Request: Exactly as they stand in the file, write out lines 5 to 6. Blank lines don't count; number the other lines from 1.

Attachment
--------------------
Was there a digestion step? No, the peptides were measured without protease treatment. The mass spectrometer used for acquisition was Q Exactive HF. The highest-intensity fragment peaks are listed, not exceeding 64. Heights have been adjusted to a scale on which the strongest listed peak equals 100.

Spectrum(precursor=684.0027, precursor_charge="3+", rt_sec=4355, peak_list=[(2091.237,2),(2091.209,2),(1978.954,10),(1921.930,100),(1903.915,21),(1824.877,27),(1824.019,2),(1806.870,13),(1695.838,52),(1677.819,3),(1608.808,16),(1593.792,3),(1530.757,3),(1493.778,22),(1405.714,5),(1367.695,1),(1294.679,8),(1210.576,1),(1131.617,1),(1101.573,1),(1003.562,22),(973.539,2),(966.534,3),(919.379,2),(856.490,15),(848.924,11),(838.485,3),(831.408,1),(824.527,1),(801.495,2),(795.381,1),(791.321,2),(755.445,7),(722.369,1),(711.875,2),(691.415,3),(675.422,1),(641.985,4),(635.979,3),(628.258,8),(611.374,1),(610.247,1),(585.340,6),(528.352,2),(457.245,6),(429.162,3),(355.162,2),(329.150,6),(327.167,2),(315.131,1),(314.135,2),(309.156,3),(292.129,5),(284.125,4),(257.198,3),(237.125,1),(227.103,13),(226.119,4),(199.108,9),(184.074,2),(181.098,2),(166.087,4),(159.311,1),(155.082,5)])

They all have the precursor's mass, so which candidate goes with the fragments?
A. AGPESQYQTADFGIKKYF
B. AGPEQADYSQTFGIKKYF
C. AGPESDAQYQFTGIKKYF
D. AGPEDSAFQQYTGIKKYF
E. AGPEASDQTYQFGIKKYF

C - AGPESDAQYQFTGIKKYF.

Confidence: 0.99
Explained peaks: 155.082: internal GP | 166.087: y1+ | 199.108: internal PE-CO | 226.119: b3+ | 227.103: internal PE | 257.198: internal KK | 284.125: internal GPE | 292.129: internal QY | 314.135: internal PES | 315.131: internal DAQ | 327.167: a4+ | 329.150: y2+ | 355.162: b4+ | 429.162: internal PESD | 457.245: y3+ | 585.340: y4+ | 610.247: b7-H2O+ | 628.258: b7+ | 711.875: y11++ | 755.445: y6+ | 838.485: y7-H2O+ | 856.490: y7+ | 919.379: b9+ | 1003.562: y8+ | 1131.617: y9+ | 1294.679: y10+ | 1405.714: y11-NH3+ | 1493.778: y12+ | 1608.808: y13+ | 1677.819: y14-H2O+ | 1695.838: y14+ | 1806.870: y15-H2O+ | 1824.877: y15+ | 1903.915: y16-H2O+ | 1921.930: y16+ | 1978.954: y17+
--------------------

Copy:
B. AGPEQADYSQTFGIKKYF
C. AGPESDAQYQFTGIKKYF